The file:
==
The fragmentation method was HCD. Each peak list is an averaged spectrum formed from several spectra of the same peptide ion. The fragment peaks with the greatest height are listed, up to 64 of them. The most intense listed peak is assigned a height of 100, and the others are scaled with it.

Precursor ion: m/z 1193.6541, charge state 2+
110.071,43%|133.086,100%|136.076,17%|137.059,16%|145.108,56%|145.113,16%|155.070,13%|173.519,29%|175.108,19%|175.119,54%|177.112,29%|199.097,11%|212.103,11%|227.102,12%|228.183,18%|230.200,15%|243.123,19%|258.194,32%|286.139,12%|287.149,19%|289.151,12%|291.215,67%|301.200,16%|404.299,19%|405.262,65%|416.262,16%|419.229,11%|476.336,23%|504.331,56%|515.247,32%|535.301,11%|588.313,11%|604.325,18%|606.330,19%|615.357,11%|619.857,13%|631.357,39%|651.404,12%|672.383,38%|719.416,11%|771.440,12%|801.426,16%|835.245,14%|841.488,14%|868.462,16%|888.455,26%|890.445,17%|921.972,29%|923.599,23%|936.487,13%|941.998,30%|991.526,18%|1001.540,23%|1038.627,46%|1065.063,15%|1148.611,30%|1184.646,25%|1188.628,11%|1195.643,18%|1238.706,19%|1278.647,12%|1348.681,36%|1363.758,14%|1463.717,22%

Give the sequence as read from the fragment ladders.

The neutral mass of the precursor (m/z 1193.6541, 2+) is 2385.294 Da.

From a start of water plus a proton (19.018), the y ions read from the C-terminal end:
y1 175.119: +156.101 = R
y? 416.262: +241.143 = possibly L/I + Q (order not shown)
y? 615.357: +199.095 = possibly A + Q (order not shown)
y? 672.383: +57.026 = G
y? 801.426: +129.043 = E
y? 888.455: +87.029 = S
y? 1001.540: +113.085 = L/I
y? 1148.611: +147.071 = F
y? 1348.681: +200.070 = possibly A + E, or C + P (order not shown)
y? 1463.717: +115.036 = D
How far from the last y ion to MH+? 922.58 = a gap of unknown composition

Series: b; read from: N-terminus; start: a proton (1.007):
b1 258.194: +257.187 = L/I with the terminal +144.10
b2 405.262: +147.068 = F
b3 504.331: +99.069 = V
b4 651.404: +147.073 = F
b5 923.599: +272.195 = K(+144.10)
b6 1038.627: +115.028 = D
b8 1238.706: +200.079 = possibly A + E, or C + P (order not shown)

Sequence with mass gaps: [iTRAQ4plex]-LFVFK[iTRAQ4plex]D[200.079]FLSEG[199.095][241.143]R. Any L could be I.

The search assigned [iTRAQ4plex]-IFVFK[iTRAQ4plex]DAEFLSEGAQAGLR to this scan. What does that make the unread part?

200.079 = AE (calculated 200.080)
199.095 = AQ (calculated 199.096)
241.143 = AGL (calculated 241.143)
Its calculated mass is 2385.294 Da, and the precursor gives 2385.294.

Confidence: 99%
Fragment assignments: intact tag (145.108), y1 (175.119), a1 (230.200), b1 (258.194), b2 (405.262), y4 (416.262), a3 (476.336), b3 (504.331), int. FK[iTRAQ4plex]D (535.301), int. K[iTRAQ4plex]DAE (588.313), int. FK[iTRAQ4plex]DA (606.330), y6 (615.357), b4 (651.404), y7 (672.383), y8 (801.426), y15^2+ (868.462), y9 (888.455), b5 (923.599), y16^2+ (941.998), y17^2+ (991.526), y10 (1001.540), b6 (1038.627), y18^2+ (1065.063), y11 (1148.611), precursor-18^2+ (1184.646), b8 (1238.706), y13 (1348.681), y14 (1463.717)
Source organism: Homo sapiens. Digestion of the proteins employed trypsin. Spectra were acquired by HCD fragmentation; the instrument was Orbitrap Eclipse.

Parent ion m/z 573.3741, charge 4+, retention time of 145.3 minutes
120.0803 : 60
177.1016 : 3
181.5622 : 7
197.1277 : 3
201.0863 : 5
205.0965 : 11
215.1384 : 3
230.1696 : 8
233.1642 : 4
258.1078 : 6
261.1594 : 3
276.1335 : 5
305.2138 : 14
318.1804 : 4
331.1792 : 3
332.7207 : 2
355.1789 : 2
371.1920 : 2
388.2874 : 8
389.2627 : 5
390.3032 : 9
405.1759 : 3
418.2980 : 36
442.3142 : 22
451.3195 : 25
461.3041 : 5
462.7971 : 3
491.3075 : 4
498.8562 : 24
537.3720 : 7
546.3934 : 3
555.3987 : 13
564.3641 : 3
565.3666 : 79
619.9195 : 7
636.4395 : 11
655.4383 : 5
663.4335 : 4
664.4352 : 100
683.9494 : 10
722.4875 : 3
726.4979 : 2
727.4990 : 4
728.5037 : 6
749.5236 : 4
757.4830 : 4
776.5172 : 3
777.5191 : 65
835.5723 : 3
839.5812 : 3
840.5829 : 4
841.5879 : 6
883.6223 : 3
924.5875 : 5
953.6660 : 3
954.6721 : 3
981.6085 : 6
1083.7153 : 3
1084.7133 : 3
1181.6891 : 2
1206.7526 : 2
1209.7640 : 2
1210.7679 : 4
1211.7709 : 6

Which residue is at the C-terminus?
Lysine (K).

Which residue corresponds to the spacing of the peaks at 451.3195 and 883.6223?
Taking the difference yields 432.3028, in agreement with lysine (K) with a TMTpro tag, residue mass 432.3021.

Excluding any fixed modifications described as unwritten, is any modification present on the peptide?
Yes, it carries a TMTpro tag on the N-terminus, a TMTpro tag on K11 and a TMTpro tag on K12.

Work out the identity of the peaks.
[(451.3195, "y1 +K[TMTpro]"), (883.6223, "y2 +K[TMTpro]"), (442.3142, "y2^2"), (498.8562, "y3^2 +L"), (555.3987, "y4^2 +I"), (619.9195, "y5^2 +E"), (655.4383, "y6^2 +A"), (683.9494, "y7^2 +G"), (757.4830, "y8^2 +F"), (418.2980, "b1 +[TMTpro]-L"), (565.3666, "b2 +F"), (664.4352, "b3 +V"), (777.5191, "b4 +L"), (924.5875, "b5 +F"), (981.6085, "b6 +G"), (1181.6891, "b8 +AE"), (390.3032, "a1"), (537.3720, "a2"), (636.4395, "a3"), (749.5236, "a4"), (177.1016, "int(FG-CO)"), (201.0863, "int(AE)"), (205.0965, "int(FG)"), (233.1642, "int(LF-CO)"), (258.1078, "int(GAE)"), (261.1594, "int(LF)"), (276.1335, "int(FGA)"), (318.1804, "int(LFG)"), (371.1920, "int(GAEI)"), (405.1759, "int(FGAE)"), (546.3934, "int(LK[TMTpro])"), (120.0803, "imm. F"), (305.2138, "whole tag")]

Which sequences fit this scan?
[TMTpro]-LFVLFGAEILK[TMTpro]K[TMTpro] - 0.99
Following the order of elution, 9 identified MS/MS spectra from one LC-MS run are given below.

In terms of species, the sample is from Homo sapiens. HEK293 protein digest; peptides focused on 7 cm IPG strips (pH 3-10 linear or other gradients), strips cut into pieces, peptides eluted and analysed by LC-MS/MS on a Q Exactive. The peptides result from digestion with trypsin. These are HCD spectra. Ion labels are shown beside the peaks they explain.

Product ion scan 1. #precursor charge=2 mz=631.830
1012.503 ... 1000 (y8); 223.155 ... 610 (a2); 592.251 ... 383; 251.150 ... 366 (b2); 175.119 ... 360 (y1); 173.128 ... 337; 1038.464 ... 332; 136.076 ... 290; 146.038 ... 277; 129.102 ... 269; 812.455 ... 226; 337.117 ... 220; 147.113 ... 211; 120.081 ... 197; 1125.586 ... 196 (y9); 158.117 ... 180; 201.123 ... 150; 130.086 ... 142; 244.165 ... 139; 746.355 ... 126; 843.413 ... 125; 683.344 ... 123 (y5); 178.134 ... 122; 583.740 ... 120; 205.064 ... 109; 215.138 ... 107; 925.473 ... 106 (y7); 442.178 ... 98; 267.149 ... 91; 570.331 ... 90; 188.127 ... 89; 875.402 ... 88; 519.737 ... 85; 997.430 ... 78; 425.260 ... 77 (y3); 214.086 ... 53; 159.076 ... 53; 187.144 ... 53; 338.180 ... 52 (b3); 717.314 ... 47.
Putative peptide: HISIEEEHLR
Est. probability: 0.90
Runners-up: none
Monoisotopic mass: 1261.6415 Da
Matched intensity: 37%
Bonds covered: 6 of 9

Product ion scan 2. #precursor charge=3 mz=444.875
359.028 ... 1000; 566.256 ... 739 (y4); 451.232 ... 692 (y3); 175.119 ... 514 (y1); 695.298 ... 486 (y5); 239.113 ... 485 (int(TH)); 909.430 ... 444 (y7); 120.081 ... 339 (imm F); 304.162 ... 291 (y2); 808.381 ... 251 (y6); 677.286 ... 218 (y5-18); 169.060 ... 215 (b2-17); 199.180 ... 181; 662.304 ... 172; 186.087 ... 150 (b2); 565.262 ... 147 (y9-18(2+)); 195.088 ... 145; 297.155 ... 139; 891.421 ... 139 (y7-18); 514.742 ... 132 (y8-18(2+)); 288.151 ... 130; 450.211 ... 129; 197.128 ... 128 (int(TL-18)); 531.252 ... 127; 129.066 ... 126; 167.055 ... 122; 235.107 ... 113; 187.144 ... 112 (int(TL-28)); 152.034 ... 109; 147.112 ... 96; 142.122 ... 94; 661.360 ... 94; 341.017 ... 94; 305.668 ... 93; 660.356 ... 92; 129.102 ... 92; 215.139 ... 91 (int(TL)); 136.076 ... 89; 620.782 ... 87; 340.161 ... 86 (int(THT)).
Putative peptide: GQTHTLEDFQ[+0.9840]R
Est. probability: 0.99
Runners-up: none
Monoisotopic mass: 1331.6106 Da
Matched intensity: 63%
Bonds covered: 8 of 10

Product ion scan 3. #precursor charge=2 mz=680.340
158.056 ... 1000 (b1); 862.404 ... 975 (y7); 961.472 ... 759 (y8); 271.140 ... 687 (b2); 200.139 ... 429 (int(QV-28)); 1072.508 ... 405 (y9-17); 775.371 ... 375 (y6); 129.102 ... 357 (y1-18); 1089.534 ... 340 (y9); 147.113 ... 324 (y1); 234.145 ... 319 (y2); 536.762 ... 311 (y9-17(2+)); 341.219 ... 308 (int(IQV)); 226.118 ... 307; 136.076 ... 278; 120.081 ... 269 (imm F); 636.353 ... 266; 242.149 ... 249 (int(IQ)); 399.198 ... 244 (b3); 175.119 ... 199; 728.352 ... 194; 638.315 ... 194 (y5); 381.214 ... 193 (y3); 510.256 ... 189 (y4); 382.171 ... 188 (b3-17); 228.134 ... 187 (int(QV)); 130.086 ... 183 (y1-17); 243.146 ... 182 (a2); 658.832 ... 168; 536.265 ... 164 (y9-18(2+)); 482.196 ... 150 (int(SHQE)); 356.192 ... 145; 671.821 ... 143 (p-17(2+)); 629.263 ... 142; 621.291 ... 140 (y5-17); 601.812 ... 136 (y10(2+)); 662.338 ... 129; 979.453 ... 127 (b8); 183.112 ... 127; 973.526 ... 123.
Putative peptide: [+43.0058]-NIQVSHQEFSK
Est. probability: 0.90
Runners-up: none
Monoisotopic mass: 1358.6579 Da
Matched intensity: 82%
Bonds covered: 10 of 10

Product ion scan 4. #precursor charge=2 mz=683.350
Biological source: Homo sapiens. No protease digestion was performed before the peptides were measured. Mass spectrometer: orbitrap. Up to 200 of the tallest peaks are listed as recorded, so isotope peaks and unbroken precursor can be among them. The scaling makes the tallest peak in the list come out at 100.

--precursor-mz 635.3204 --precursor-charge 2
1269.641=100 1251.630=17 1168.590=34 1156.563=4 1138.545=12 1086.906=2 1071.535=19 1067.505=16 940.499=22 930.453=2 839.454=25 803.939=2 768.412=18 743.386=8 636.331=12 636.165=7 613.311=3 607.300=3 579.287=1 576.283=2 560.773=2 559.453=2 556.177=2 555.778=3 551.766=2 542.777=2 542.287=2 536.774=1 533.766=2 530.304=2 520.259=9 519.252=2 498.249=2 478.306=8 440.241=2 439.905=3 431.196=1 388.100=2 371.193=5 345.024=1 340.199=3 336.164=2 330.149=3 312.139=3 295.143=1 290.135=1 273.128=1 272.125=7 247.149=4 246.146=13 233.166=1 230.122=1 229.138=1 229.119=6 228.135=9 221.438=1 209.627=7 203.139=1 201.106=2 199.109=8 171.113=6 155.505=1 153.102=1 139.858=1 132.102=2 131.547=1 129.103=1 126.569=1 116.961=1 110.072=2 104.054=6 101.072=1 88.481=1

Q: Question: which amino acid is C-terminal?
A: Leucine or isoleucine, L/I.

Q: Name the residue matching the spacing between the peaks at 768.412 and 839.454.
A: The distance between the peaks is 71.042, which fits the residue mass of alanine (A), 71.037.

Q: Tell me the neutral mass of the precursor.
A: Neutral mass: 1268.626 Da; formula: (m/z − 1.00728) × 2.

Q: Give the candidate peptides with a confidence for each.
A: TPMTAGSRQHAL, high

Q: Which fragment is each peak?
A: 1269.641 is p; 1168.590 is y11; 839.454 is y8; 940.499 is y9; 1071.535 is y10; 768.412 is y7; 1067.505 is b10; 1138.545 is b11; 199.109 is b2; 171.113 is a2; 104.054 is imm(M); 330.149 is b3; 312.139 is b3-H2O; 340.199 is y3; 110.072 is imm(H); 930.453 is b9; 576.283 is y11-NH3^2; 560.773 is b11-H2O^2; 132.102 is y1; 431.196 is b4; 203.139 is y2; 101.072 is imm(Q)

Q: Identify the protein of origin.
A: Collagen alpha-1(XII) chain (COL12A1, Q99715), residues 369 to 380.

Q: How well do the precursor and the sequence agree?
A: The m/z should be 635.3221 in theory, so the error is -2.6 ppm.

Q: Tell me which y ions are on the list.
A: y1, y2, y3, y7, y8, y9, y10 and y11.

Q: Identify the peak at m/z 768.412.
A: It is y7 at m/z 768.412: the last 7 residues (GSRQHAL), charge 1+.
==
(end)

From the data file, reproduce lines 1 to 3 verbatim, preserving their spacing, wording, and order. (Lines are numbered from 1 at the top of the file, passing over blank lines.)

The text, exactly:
The fragmentation method was HCD. Each peak list is an averaged spectrum formed from several spectra of the same peptide ion. The fragment peaks with the greatest height are listed, up to 64 of them. The most intense listed peak is assigned a height of 100, and the others are scaled with it.

Precursor ion: m/z 1193.6541, charge state 2+
110.071,43%|133.086,100%|136.076,17%|137.059,16%|145.108,56%|145.113,16%|155.070,13%|173.519,29%|175.108,19%|175.119,54%|177.112,29%|199.097,11%|212.103,11%|227.102,12%|228.183,18%|230.200,15%|243.123,19%|258.194,32%|286.139,12%|287.149,19%|289.151,12%|291.215,67%|301.200,16%|404.299,19%|405.262,65%|416.262,16%|419.229,11%|476.336,23%|504.331,56%|515.247,32%|535.301,11%|588.313,11%|604.325,18%|606.330,19%|615.357,11%|619.857,13%|631.357,39%|651.404,12%|672.383,38%|719.416,11%|771.440,12%|801.426,16%|835.245,14%|841.488,14%|868.462,16%|888.455,26%|890.445,17%|921.972,29%|923.599,23%|936.487,13%|941.998,30%|991.526,18%|1001.540,23%|1038.627,46%|1065.063,15%|1148.611,30%|1184.646,25%|1188.628,11%|1195.643,18%|1238.706,19%|1278.647,12%|1348.681,36%|1363.758,14%|1463.717,22%